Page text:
Republican Representative Paul Gosar of Arizona, who regularly ranks down there with Representatives Marjorie Taylor Greene and Lauren Boebert as a MAGA extremist, has really been on a tear lately. On February 25, he supplied video remarks to the America First Political Action Conference, a group closely linked to white supremacists and led by January 6 Capitol-riot enthusiast and Holocaust-denier Nick Fuentes. Maybe Greene, who appeared live at the conference, was ignorant about the group’s unsavory ties, as she claimed, but Gosar sure wasn’t — he keynoted the same event last year. Republicans are grumbling about them and threatening (perhaps insincerely) about sanctioning the two MAGA stalwarts. But both have already been stripped by Democrats of their committee assignments; Gosar also got censured by the House last November for tweeting a video-game image of his avatar murdering Representative Alexandria Ocasio-Cortez.
Now, Gosar, a dentist by trade, is adding to his list of offenses by promoting conspiracy theories about fluoridated public water.
As aficionados of right-wing extremism know, attacking fluoridation as a communist plot was a hardy perennial of John Birch Society members and their fellow travelers dating back to the introduction of fluoridated water in Grand Rapids, Michigan, in 1945. The mania over fluoride was most famously depicted and parodied in the movie Dr. Strangelove, in which a rogue general named Jack Ripper launched a preemptive nuclear strike on the Soviet Union to end communist contamination of “our precious bodily fluids” via fluoridation. Dentists (a profession to which a lot of very conservative people are drawn) were on both sides of the controversy, with some promoting fluoridation as a great way to prevent tooth decay and others opposing it, perhaps because it was perceived as undermining their livelihoods. The interesting thing about Gosar is that he was definitely in the pro-fluoridation ranks back in the day, as Hunter Walker of Rolling Stone recalls:
In 2001, Paul Gosar was a local dentist who passionately led a campaign to put fluoride in the drinking water in the Arizona city of Flagstaff. Faced with fierce opposition, Gosar called anti-fluoride conspiracy theories “disturbing,” suggested they could harm children, and vowed to “flood” the City Council chambers with people who supported fluoridation.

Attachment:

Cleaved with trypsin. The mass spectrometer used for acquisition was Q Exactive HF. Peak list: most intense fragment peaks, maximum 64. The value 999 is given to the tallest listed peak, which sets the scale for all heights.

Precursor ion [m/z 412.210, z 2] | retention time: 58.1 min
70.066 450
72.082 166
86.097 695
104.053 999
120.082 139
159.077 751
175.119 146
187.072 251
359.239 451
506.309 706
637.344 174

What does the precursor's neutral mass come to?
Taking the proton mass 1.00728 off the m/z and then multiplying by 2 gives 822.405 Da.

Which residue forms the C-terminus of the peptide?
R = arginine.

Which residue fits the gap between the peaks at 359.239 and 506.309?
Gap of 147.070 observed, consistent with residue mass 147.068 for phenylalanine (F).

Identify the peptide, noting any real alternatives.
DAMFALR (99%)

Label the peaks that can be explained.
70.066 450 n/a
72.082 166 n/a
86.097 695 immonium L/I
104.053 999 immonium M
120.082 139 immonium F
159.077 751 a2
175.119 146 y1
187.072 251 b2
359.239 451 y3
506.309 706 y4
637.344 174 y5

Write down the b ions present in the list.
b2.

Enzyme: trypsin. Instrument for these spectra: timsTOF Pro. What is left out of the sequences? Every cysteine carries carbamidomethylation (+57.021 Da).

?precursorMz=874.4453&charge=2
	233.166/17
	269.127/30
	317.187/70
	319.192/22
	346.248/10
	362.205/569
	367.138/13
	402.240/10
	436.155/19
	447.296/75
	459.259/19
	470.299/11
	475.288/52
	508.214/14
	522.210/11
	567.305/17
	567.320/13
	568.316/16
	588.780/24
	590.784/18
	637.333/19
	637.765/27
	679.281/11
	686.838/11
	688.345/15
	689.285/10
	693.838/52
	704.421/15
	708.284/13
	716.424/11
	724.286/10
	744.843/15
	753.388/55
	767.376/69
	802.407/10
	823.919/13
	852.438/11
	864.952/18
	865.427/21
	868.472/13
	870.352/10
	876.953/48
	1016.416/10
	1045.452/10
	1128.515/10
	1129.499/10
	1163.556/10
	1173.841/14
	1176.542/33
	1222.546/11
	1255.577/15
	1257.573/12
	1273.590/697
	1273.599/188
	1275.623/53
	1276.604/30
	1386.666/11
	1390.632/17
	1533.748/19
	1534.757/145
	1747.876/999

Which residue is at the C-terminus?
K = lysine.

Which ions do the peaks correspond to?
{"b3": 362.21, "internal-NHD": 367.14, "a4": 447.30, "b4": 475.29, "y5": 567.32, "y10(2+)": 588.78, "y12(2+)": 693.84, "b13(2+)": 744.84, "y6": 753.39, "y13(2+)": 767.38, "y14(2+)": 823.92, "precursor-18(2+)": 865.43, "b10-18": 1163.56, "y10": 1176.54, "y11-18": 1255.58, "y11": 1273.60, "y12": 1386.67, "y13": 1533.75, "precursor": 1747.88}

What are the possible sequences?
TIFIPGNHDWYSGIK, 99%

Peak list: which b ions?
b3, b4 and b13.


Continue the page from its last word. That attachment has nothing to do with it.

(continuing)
That was then. This is now:
Fast forward roughly 21 years and Gosar, now a Republican congressman in the state, made the exact opposite argument in a video posted on his Twitter page Monday night. In that clip, Gosar presented charts showing fluoridated water can cause a “loss of 6 IQ points” in children, and he suggested studies provide “some evidence that fluoride exposure during the early years of your life can damage a child’s developing brain.”
Without following Gosar down a rabbit hole, let’s just say that negative claims about fluoride have been circulating for many decades and have been definitively slapped down by medical and scientific experts, as science writer Jesse Hicks explained over a decade ago:
The scientific and medical consensus, represented by the American Medical Association, National Academy of Sciences, and World Health Organization declares fluoridation a perfectly safe method of cavity prevention. The Centers for Disease Control and Prevention even named it one of the 10 great public-health achievements of the 20th century.
Ah, but that was back when even hard-core conservatives regarded organizations like the CDC as authoritative and “experts” as, well, experts. Now, they tend to view the medical and scientific Establishment as proto-tyrants determined to rob Americans of their priceless birthright of freedom. So it’s not surprising to find an all-purpose extremist like Gosar leaping into the anti-fluoridation camp. As Arizona Republic columnist Laurie Roberts observes, the five-term House member from the state’s profoundly Republican 4th Congressional District is a man attracted to virtually every far-right cause he can find:
Gosar has long been known for camping out there on what used to be the party’s fringe. Used to be.
He’s the congressman who told us the 2017 “Unite the Right” white supremacist rally in Charlottesville, Va., was really a left-wing plot masterminded by an Obama sympathizer to make Donald Trump look bad.
The congressman who promoted an astonishing number of baseless claims about a stolen election in 2020 – one who helped organize at least one “Stop the Steal” rally and helped lead the congressional drive to reject the election results from Arizona and other targeted states in order to deny Joe Biden the presidency.
Gosar is probably most famous nationally for how deeply his antics have embarrassed his own family. In 2018, six of his nine siblings cut an ad blasting him and endorsing his Democratic opponent. The representative responded by saying: “Stalin would be proud.”
So nothing this zany pol does should surprise us anymore. If it’s possible to make Greene and Boebert look vaguely respectable, he’s just the guy to pull it off.